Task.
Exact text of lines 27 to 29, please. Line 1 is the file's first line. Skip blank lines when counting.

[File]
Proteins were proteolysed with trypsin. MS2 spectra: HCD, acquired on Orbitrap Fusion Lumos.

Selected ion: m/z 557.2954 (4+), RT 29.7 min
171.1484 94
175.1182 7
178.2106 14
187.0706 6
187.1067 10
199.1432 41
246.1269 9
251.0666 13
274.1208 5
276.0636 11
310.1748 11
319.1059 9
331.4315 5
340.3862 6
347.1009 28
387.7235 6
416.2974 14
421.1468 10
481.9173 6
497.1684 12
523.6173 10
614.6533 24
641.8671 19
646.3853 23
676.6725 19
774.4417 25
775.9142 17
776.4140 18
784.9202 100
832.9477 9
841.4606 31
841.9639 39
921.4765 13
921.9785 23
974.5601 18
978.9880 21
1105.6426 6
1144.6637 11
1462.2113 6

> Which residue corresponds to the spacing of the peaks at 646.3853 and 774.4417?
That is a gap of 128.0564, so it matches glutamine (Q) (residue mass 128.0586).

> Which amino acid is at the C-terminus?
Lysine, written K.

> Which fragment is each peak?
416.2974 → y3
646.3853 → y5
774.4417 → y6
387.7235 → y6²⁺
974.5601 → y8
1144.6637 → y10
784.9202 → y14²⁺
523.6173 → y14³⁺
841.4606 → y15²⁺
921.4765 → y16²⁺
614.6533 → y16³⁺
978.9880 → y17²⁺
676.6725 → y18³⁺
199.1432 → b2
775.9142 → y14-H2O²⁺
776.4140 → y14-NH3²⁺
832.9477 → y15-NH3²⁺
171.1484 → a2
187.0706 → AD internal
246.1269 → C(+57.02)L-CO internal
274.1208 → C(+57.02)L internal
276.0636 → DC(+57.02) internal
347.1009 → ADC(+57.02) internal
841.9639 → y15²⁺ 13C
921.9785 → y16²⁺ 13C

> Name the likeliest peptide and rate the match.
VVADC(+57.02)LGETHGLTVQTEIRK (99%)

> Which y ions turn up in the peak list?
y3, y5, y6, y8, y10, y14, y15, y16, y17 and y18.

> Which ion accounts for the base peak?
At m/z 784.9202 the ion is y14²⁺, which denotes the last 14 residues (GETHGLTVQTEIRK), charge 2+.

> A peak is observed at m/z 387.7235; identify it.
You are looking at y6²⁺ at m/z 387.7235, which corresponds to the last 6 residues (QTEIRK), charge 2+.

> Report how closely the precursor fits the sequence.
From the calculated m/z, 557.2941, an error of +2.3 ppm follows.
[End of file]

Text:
676.6725 19
774.4417 25
775.9142 17